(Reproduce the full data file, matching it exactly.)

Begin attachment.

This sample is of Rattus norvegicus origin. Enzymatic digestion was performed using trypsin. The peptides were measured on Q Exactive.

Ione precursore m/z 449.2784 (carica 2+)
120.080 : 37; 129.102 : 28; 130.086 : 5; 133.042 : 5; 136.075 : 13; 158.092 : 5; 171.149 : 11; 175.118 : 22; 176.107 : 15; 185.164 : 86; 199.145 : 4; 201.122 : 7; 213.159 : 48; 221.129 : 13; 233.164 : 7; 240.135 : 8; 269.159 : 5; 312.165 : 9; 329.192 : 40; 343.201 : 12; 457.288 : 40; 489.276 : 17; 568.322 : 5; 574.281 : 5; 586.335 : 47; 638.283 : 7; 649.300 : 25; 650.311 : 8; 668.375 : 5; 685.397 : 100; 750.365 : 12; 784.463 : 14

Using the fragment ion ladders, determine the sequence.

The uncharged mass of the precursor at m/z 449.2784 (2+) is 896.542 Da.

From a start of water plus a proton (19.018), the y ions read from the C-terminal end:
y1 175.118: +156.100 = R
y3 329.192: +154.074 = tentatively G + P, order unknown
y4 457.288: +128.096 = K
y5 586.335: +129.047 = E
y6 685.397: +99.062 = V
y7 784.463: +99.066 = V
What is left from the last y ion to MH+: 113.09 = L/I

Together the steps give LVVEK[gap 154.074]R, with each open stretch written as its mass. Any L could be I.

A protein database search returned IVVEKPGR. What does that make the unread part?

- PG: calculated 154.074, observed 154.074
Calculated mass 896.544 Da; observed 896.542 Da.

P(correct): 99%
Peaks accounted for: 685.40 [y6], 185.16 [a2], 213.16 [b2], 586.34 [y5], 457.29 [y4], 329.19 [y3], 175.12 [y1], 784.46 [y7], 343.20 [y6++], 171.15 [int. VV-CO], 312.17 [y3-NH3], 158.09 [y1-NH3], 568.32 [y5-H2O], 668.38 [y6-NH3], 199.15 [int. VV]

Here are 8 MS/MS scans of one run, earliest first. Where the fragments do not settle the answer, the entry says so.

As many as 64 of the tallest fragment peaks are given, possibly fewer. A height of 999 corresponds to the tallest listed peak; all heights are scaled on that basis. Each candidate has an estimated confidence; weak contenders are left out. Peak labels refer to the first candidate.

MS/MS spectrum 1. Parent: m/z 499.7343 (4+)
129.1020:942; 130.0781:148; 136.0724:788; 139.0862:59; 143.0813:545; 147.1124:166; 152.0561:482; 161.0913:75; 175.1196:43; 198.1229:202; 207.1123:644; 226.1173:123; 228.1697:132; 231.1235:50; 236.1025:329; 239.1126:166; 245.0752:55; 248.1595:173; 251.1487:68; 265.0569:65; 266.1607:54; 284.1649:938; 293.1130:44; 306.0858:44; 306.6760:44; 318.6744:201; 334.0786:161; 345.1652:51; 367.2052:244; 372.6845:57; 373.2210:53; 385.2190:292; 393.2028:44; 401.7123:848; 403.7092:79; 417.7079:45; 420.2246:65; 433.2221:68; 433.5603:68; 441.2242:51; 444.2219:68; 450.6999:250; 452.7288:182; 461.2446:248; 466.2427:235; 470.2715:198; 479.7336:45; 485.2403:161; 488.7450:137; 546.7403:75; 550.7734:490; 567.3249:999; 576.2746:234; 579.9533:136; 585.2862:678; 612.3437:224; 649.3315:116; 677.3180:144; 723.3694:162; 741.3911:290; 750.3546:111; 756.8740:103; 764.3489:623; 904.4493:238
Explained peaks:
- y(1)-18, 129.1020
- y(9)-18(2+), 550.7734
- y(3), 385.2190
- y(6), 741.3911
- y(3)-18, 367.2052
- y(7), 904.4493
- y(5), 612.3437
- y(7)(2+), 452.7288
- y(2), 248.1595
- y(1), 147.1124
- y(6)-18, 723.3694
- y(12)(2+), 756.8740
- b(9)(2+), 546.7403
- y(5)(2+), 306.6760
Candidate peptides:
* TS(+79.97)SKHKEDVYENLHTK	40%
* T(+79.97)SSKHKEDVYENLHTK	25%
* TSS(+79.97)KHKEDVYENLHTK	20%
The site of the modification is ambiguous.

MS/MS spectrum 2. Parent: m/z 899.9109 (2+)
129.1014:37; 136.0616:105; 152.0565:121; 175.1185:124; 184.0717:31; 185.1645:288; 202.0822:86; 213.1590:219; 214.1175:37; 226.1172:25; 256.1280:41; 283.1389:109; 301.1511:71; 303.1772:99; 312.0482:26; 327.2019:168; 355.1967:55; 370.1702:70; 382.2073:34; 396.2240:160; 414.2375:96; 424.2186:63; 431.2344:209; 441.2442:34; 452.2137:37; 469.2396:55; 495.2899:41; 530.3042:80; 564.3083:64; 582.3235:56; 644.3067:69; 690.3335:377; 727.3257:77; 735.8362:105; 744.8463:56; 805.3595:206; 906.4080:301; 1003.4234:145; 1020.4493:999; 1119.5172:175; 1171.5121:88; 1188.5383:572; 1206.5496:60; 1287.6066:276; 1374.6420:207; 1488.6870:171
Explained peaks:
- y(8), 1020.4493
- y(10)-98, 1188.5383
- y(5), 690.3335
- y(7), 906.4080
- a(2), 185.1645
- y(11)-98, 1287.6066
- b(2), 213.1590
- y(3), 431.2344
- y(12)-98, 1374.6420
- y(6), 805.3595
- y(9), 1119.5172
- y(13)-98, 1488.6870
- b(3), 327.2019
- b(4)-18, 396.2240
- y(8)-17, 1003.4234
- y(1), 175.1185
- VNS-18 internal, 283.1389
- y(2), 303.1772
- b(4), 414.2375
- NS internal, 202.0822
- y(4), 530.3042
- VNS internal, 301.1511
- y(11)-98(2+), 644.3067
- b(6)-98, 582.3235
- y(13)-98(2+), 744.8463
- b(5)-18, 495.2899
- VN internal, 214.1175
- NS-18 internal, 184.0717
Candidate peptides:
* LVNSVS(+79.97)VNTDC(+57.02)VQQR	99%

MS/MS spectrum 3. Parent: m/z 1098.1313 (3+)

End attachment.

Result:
This sample is of Rattus norvegicus origin. Enzymatic digestion was performed using trypsin. The peptides were measured on Q Exactive.

Ione precursore m/z 449.2784 (carica 2+)
120.080 : 37; 129.102 : 28; 130.086 : 5; 133.042 : 5; 136.075 : 13; 158.092 : 5; 171.149 : 11; 175.118 : 22; 176.107 : 15; 185.164 : 86; 199.145 : 4; 201.122 : 7; 213.159 : 48; 221.129 : 13; 233.164 : 7; 240.135 : 8; 269.159 : 5; 312.165 : 9; 329.192 : 40; 343.201 : 12; 457.288 : 40; 489.276 : 17; 568.322 : 5; 574.281 : 5; 586.335 : 47; 638.283 : 7; 649.300 : 25; 650.311 : 8; 668.375 : 5; 685.397 : 100; 750.365 : 12; 784.463 : 14

Using the fragment ion ladders, determine the sequence.

The uncharged mass of the precursor at m/z 449.2784 (2+) is 896.542 Da.

From a start of water plus a proton (19.018), the y ions read from the C-terminal end:
y1 175.118: +156.100 = R
y3 329.192: +154.074 = tentatively G + P, order unknown
y4 457.288: +128.096 = K
y5 586.335: +129.047 = E
y6 685.397: +99.062 = V
y7 784.463: +99.066 = V
What is left from the last y ion to MH+: 113.09 = L/I

Together the steps give LVVEK[gap 154.074]R, with each open stretch written as its mass. Any L could be I.

A protein database search returned IVVEKPGR. What does that make the unread part?

- PG: calculated 154.074, observed 154.074
Calculated mass 896.544 Da; observed 896.542 Da.

P(correct): 99%
Peaks accounted for: 685.40 [y6], 185.16 [a2], 213.16 [b2], 586.34 [y5], 457.29 [y4], 329.19 [y3], 175.12 [y1], 784.46 [y7], 343.20 [y6++], 171.15 [int. VV-CO], 312.17 [y3-NH3], 158.09 [y1-NH3], 568.32 [y5-H2O], 668.38 [y6-NH3], 199.15 [int. VV]

Here are 8 MS/MS scans of one run, earliest first. Where the fragments do not settle the answer, the entry says so.

As many as 64 of the tallest fragment peaks are given, possibly fewer. A height of 999 corresponds to the tallest listed peak; all heights are scaled on that basis. Each candidate has an estimated confidence; weak contenders are left out. Peak labels refer to the first candidate.

MS/MS spectrum 1. Parent: m/z 499.7343 (4+)
129.1020:942; 130.0781:148; 136.0724:788; 139.0862:59; 143.0813:545; 147.1124:166; 152.0561:482; 161.0913:75; 175.1196:43; 198.1229:202; 207.1123:644; 226.1173:123; 228.1697:132; 231.1235:50; 236.1025:329; 239.1126:166; 245.0752:55; 248.1595:173; 251.1487:68; 265.0569:65; 266.1607:54; 284.1649:938; 293.1130:44; 306.0858:44; 306.6760:44; 318.6744:201; 334.0786:161; 345.1652:51; 367.2052:244; 372.6845:57; 373.2210:53; 385.2190:292; 393.2028:44; 401.7123:848; 403.7092:79; 417.7079:45; 420.2246:65; 433.2221:68; 433.5603:68; 441.2242:51; 444.2219:68; 450.6999:250; 452.7288:182; 461.2446:248; 466.2427:235; 470.2715:198; 479.7336:45; 485.2403:161; 488.7450:137; 546.7403:75; 550.7734:490; 567.3249:999; 576.2746:234; 579.9533:136; 585.2862:678; 612.3437:224; 649.3315:116; 677.3180:144; 723.3694:162; 741.3911:290; 750.3546:111; 756.8740:103; 764.3489:623; 904.4493:238
Explained peaks:
- y(1)-18, 129.1020
- y(9)-18(2+), 550.7734
- y(3), 385.2190
- y(6), 741.3911
- y(3)-18, 367.2052
- y(7), 904.4493
- y(5), 612.3437
- y(7)(2+), 452.7288
- y(2), 248.1595
- y(1), 147.1124
- y(6)-18, 723.3694
- y(12)(2+), 756.8740
- b(9)(2+), 546.7403
- y(5)(2+), 306.6760
Candidate peptides:
* TS(+79.97)SKHKEDVYENLHTK	40%
* T(+79.97)SSKHKEDVYENLHTK	25%
* TSS(+79.97)KHKEDVYENLHTK	20%
The site of the modification is ambiguous.

MS/MS spectrum 2. Parent: m/z 899.9109 (2+)
129.1014:37; 136.0616:105; 152.0565:121; 175.1185:124; 184.0717:31; 185.1645:288; 202.0822:86; 213.1590:219; 214.1175:37; 226.1172:25; 256.1280:41; 283.1389:109; 301.1511:71; 303.1772:99; 312.0482:26; 327.2019:168; 355.1967:55; 370.1702:70; 382.2073:34; 396.2240:160; 414.2375:96; 424.2186:63; 431.2344:209; 441.2442:34; 452.2137:37; 469.2396:55; 495.2899:41; 530.3042:80; 564.3083:64; 582.3235:56; 644.3067:69; 690.3335:377; 727.3257:77; 735.8362:105; 744.8463:56; 805.3595:206; 906.4080:301; 1003.4234:145; 1020.4493:999; 1119.5172:175; 1171.5121:88; 1188.5383:572; 1206.5496:60; 1287.6066:276; 1374.6420:207; 1488.6870:171
Explained peaks:
- y(8), 1020.4493
- y(10)-98, 1188.5383
- y(5), 690.3335
- y(7), 906.4080
- a(2), 185.1645
- y(11)-98, 1287.6066
- b(2), 213.1590
- y(3), 431.2344
- y(12)-98, 1374.6420
- y(6), 805.3595
- y(9), 1119.5172
- y(13)-98, 1488.6870
- b(3), 327.2019
- b(4)-18, 396.2240
- y(8)-17, 1003.4234
- y(1), 175.1185
- VNS-18 internal, 283.1389
- y(2), 303.1772
- b(4), 414.2375
- NS internal, 202.0822
- y(4), 530.3042
- VNS internal, 301.1511
- y(11)-98(2+), 644.3067
- b(6)-98, 582.3235
- y(13)-98(2+), 744.8463
- b(5)-18, 495.2899
- VN internal, 214.1175
- NS-18 internal, 184.0717
Candidate peptides:
* LVNSVS(+79.97)VNTDC(+57.02)VQQR	99%

MS/MS spectrum 3. Parent: m/z 1098.1313 (3+)